@John Frawley, I think Celeste was pretty clear on wanting the killer to be charged with murder. And so are most of the people who have been speaking and writing publicly about this injustice. I don't think that's unusual or difficult to understand.
Shiela McCloskey | 27 July 2017


How could you think that three years for taking a child's life is justice, John Frawley?? If he was a white child it would have been murder and would have been 20 years plus. Purposely running down a child in a 4WD is pure evil.
Jillian Henderson | 27 July 2017


I share your despair and outrage. The fact that so many people can look at that boy and see something other than a child, full of potential, with so much life in front of him, speaks volumes about the racism of Australian society.
Sally Thompson | 27 July 2017


Why is there no appeal of the not guilty of manslaughter finding?
Denis | 28 July 2017


As a West Australian I would plead with those commenting to try to understand that this is not just (or even primarily?) a story about justice for aboriginal people.It is a story about Kalgoorlie, which for decades now has been a tragedy waiting to happen. This is in spite of genuine effort by many people (including the police and legal and government services) which still continues. Elijah's mother has pleaded for reconciliation within the Kalgoorlie community and I'm honestly doubtful that many of the comments here and elsewhere make a positive contribution in that respect. No one has listened to the Kalgoorlie story and frankly "you're not listening still".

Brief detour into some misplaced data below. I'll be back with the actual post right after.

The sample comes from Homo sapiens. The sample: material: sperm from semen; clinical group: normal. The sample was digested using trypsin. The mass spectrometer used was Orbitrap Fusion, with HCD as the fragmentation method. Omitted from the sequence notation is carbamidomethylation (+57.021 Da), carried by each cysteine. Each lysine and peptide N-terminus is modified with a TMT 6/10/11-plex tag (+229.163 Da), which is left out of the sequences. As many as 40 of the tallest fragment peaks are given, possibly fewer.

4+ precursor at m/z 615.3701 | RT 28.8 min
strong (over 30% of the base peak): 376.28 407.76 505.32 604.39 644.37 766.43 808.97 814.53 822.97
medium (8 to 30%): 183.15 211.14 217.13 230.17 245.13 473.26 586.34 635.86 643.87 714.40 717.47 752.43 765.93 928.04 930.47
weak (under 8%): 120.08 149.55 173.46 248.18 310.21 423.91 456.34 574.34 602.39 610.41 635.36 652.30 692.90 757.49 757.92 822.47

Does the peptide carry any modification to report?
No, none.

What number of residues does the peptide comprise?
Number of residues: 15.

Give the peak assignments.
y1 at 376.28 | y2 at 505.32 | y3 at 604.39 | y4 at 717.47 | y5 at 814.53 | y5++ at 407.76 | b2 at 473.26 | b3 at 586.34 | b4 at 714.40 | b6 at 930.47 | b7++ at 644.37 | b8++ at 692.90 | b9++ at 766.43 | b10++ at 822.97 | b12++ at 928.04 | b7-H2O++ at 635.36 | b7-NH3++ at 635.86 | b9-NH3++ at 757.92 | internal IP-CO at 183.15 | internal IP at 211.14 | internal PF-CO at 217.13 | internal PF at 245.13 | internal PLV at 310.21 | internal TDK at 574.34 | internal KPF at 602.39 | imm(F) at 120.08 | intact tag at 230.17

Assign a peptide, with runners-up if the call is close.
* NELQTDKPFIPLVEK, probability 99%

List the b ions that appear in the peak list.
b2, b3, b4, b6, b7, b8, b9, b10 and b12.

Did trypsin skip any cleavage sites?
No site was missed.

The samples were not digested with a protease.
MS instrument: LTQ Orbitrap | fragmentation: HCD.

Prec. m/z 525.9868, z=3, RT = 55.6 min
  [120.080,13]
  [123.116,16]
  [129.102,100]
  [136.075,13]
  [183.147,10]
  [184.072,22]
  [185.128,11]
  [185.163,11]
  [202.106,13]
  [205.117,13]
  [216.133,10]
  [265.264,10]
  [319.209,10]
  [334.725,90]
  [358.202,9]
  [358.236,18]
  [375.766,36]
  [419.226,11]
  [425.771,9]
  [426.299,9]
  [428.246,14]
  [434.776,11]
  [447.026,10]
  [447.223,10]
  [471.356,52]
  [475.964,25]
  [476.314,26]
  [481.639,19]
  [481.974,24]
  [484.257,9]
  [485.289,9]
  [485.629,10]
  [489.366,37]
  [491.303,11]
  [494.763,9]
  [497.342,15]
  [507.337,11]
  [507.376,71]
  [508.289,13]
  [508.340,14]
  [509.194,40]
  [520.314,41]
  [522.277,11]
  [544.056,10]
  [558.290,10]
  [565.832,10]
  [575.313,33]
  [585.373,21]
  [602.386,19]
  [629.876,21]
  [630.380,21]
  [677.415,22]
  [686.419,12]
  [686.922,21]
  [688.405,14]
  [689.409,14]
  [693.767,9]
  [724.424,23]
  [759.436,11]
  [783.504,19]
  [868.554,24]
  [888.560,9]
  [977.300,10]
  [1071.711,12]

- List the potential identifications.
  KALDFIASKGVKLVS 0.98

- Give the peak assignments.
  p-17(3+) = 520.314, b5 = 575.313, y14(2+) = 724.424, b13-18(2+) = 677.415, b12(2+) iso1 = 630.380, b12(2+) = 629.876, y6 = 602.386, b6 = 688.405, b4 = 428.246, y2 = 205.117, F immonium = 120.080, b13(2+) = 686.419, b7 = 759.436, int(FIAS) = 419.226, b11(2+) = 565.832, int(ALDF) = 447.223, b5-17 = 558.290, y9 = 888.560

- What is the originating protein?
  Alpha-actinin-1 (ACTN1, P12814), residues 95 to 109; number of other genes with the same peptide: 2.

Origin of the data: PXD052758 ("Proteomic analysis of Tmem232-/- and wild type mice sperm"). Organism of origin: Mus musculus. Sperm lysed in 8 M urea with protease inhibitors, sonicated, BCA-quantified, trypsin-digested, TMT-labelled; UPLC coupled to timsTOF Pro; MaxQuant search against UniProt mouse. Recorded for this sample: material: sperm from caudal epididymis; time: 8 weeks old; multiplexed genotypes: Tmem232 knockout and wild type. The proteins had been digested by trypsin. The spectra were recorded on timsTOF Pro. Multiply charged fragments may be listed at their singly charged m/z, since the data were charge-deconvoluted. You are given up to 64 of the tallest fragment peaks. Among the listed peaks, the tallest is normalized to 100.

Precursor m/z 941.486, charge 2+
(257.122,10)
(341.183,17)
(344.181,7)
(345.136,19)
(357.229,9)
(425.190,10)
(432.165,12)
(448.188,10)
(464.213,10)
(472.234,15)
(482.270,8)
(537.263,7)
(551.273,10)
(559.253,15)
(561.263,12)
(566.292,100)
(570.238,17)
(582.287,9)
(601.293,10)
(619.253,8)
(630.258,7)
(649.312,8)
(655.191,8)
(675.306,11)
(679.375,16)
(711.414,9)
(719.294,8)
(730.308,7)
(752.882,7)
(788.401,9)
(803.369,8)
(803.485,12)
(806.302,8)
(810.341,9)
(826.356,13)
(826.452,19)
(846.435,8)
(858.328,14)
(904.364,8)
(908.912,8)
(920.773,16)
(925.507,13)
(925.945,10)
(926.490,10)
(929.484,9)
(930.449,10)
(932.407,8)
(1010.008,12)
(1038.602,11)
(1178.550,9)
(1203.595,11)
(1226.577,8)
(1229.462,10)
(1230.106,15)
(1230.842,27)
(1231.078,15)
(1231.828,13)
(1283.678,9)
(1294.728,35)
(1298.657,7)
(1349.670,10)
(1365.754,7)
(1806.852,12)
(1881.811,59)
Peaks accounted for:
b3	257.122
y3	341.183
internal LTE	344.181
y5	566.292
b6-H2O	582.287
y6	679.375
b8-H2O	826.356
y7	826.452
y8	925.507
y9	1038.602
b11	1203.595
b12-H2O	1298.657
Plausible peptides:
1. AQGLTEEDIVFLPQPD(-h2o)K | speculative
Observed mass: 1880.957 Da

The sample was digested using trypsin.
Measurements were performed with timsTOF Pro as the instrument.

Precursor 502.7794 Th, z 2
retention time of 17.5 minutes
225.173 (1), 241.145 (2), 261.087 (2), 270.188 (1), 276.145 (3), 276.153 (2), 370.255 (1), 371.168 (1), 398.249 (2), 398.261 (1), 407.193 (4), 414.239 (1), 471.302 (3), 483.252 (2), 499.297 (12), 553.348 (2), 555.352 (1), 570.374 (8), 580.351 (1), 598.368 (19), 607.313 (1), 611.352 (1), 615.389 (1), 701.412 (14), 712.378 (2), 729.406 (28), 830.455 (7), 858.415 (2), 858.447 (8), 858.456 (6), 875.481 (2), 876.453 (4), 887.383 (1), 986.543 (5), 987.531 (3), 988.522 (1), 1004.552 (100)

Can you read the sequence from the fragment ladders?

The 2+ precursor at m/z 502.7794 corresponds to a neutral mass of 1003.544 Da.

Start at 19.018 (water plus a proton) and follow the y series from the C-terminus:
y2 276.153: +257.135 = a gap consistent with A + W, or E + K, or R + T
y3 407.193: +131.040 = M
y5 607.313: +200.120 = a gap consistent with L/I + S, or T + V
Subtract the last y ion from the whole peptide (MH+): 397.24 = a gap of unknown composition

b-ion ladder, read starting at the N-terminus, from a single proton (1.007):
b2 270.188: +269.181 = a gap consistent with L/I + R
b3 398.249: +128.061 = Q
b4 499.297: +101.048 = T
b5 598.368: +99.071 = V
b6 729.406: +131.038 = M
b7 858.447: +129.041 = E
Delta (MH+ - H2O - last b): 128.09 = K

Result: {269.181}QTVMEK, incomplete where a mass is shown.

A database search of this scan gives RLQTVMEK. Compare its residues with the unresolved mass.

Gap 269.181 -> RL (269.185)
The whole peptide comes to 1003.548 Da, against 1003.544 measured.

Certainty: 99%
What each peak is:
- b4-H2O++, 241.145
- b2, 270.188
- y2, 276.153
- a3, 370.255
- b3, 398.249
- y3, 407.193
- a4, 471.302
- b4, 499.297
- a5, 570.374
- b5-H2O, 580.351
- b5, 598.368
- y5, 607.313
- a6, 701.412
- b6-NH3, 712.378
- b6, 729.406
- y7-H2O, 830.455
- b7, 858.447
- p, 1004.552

Margaret | 28 July 2017


"The jury just got it wrong" At least, Tony Kevin et al, they heard all the evidence and the judge's directions on the law before reaching a majority or unanimous verdict. Unlike so many commentators today I'm prepared to admit that they know more about the case than any of us and for our society to work have to be trusted in their verdict. If the prosecutors believe that the ruling and sentence are unjust they will appeal. Thank goodness our society has such a just system in place. I simply asked where the injustice in a three custodial sentence lies and none of the dissenters seem able to answer that.
john frawley | 28 July 2017


Dear Celeste, I am so saddened to hear of Elijah's death and acknowledge the truth of your article. Australia is still a very rascist country sadly. We as non indigenous people have to speak up and call rascism out and change the inhumanity and murder and violence inflicted on our First Nations people. We need a national rememberance day to acknowledge and never forget all the aboriginal deaths in custody. Lest we forget.
Marcia Howard | 28 July 2017


House burnt down and family take refuge in the East. He can't return home. This man's life has been destroyed. How much more is needed to see justice served.